Assessing the Impact and Practicality of Mobile Learning in Kenya

Young mothers in Kenya face various social and economic pressures which drive them away from finishing secondary education.  As primary caregivers, many mothers must stay at home to care for their newborns, and this socially-reinforced role causes these mothers to drop out of school, at least temporarily. However, as Ronda Zelezny-Green explains, the period away from schooling is often permanent, even when the mother is physically able to attend school again.

This permanence is due to strong social stigmas against pregnant and young mothers, as well as a general unawareness of one’s civil rights.  ‘Although there is no policy in place that restricts a girl’s ability to rejoin her peers in school, many girls drop out or are sent home when the pregnancy is discovered, are turned away when they try to return to school after giving birth, or are refused the chance to try and return because of the stigma the pregnancy and subsequent birth places on the girl and her family.’

Mobile learning, however, presents a recent option for these marginalized, young mothers still interested in education. Mobile learning opportunities, through programs like Eneza, allow women a great degree of flexibility in their studies, permitting them to complete studies at times most convenient for their schedules. These devices also women to learn at home, away from the harmful physical and verbal harassment directed toward them at school. Furthermore, given that these programs do not require expensive smart phones, they present a cheap alternative to laptop and computer use, and provide a viable path to self-empowerment. Currently, the subjects available are math, HIV/AIDS education, life skills, linguistics, and general science. These subjects allow women to educate themselves for general well-being as well as future employment.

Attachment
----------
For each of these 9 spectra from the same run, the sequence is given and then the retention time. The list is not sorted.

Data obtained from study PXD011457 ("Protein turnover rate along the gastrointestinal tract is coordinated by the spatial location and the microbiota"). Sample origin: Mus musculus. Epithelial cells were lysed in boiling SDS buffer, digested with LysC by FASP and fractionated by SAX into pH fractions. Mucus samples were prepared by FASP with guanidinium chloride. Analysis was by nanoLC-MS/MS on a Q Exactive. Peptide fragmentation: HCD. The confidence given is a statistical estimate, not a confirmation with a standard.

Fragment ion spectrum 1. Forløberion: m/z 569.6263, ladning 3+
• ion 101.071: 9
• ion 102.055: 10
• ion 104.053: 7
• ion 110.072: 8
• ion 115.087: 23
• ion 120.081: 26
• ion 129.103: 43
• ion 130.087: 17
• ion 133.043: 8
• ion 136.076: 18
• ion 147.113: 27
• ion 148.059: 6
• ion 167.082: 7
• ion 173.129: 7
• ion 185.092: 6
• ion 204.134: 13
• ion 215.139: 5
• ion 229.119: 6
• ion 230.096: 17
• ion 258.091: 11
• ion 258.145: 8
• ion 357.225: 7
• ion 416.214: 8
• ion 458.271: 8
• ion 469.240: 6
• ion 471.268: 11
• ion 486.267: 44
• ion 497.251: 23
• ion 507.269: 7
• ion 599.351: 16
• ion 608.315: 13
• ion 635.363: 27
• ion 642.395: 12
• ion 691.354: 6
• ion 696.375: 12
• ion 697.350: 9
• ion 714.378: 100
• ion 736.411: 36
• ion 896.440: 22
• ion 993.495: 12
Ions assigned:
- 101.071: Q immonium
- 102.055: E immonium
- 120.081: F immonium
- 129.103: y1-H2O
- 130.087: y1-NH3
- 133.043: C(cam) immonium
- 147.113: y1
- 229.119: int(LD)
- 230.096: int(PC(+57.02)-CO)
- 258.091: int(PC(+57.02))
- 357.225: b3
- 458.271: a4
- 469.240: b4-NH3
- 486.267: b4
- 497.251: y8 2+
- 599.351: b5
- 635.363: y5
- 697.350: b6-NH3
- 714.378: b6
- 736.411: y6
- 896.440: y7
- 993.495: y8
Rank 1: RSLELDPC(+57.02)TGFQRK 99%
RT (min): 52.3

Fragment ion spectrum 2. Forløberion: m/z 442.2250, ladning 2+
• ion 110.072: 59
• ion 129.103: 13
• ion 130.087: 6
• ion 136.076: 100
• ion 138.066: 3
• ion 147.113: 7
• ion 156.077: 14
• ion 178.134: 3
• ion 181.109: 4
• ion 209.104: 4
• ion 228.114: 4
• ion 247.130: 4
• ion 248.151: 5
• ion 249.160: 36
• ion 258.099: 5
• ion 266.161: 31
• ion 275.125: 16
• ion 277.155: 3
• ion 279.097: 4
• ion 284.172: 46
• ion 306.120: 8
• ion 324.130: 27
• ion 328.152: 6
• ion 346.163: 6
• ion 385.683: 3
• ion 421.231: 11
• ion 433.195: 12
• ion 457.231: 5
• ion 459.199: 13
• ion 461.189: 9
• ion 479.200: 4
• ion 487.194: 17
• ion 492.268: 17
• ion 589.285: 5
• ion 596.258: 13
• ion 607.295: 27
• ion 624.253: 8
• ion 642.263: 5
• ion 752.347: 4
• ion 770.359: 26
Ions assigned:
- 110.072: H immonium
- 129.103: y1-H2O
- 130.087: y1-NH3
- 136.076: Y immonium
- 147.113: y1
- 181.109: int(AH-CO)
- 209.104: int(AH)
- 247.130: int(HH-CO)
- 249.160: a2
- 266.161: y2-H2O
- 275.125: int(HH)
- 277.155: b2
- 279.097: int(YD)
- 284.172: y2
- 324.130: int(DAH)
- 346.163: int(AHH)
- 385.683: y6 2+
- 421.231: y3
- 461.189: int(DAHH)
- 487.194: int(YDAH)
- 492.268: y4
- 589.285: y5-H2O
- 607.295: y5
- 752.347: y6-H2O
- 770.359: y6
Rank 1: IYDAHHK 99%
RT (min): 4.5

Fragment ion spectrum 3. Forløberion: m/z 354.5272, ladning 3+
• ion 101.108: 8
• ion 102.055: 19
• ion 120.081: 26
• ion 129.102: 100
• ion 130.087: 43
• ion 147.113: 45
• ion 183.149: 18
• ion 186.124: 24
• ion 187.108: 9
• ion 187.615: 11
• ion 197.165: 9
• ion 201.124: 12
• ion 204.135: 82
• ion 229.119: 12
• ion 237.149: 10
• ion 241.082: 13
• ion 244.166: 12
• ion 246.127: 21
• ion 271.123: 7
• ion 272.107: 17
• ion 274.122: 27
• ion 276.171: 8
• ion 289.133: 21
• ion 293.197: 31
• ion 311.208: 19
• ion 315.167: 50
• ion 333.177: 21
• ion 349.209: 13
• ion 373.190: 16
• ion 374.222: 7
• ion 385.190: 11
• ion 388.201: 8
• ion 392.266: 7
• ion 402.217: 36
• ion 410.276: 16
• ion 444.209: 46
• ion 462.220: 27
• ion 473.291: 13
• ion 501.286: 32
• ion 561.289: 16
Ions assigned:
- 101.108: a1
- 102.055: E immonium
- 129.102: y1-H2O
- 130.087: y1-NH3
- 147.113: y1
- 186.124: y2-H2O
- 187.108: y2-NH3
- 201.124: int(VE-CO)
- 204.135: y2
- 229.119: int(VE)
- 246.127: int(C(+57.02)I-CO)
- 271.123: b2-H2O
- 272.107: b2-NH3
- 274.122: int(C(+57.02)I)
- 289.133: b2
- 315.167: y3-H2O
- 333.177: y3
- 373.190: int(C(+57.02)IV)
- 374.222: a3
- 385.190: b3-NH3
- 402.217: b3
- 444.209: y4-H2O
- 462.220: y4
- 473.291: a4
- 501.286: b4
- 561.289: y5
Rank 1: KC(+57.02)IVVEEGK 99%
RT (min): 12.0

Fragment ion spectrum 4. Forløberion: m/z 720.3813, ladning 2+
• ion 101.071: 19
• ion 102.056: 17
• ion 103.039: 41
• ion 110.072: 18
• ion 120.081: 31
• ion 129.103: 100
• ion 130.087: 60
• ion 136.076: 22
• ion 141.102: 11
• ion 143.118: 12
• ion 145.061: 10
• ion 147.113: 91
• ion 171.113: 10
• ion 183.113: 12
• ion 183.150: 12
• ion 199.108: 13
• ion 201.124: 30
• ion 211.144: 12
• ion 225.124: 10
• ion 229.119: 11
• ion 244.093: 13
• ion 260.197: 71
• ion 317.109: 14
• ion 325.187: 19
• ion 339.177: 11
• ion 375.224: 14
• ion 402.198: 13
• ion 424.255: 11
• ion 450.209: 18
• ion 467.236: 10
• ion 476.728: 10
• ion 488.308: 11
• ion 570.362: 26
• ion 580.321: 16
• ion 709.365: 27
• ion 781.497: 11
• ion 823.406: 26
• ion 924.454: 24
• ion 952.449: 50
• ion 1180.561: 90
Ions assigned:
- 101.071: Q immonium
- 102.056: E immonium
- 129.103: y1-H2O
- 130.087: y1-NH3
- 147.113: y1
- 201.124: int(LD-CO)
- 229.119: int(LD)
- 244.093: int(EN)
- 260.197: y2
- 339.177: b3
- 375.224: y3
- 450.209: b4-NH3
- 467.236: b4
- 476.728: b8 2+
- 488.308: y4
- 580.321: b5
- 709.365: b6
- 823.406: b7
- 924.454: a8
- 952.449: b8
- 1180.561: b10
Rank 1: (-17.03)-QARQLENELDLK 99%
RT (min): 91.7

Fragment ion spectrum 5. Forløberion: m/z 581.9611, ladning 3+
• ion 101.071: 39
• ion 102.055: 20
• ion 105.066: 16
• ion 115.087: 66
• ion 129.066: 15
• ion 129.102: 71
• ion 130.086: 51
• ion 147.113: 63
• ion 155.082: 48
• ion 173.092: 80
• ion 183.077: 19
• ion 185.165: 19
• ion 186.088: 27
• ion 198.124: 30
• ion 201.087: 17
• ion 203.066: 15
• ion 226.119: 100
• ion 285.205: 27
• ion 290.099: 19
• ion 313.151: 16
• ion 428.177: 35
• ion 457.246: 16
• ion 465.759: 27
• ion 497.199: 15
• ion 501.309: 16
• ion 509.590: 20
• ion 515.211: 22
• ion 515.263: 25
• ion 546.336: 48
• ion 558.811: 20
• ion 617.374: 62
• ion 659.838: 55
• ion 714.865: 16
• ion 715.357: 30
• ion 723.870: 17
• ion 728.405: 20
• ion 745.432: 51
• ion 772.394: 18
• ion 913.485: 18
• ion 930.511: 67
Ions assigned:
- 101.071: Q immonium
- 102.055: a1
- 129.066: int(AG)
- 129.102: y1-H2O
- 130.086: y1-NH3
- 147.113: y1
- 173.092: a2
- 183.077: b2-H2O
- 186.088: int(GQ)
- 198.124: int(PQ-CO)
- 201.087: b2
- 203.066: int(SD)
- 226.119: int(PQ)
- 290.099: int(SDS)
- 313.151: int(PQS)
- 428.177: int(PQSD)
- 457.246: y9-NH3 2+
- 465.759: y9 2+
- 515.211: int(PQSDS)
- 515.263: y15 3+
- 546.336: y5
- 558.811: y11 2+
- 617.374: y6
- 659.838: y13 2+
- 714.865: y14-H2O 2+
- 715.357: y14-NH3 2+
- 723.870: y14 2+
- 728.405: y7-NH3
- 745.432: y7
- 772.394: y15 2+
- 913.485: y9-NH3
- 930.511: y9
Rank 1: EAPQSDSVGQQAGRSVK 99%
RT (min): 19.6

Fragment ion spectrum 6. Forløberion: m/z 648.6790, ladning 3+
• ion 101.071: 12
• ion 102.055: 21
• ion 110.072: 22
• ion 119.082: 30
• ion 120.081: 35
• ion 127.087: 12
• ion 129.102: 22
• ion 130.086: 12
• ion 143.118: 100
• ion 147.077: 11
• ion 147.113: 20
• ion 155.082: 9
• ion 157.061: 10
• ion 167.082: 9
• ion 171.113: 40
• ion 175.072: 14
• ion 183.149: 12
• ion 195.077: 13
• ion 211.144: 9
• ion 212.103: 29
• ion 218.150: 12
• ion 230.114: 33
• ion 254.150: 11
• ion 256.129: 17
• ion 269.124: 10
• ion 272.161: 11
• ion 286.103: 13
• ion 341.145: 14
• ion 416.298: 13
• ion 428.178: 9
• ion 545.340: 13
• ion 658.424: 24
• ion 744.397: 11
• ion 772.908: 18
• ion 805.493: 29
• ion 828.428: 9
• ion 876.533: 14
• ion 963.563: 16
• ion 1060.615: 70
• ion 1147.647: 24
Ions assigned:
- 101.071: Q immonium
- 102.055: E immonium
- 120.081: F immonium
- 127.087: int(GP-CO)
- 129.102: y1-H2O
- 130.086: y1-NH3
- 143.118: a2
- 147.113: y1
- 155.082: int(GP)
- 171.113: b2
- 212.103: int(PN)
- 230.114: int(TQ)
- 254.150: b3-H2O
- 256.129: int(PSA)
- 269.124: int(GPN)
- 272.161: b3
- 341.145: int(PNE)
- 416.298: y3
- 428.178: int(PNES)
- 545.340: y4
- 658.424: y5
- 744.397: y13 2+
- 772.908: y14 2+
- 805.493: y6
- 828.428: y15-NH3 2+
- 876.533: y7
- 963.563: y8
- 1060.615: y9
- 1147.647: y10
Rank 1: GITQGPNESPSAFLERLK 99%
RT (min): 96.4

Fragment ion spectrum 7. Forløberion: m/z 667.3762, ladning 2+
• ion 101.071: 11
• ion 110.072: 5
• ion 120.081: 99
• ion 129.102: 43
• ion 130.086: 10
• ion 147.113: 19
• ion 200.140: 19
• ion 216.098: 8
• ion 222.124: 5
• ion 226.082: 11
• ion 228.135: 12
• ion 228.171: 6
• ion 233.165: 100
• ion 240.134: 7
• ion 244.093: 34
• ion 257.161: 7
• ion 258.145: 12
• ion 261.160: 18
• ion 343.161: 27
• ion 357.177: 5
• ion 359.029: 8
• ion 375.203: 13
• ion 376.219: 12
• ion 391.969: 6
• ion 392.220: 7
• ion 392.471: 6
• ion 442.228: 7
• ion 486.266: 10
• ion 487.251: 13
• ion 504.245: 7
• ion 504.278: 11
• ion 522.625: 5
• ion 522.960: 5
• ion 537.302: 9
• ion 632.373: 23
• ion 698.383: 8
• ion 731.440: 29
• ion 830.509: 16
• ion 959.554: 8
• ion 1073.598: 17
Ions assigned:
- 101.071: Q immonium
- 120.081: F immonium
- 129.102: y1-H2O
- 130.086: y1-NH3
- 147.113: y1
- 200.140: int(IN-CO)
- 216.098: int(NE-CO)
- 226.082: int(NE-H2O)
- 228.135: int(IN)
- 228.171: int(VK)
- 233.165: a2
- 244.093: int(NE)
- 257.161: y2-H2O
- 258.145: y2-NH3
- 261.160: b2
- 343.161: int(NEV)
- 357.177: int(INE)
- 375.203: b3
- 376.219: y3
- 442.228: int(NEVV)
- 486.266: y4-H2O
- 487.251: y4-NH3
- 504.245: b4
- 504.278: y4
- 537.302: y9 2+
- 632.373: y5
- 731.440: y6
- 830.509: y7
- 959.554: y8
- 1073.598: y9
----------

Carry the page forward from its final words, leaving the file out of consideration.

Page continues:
A Kenyan mother cares for her son under a mosquito net.

One valuable counter-argument which the article acknowledges, and with which I strongly agree, is that these mobile programs are often costly, in terms of both the software, the operating costs, and the phone itself. The author explains that many mothers go without food or basic necessities in order to own and maintain a phone. This presents a serious concern, given that mobile learning is intended to empower, not endanger women. If one’s health and safety are affected, perhaps this development project must consider ways to lessen the expense incurred by cell phone usage, possibly through a subsidy or grant of some sort. After all, holistic development as dictated by HDI mandates growth in education and income, as well as health. If women are sacrificing both personal and family health for education, holistic development is compromised.

Overall, however, I think that this initiative is a positive response to a pressing social problem, and am excited to see it progress.

Read the article here.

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One response to “Assessing the Impact and Practicality of Mobile Learning in Kenya

  • Wayan Vota

    Hmm.. So you are assuming that by forgoing spending on “basic” needs, to spend on mobiles, these women are somehow being wasteful. That implies that mobiles are not themselves “basic” needs or that if they are a basic need, they rank lower than other options, and finally, that somehow the mothers are not making the wisest choice in their situation.

    Now let’s flip this around. Do you think the mothers would agree with all your spending habits? Would they approve of your monthly mobile bill in relation to your food costs? Or your cable tv bill.

    Be very careful about judging what others consider “basic” and their spending habits in relation to their income. Despite economic theory, we are rarely purely rational in our spend.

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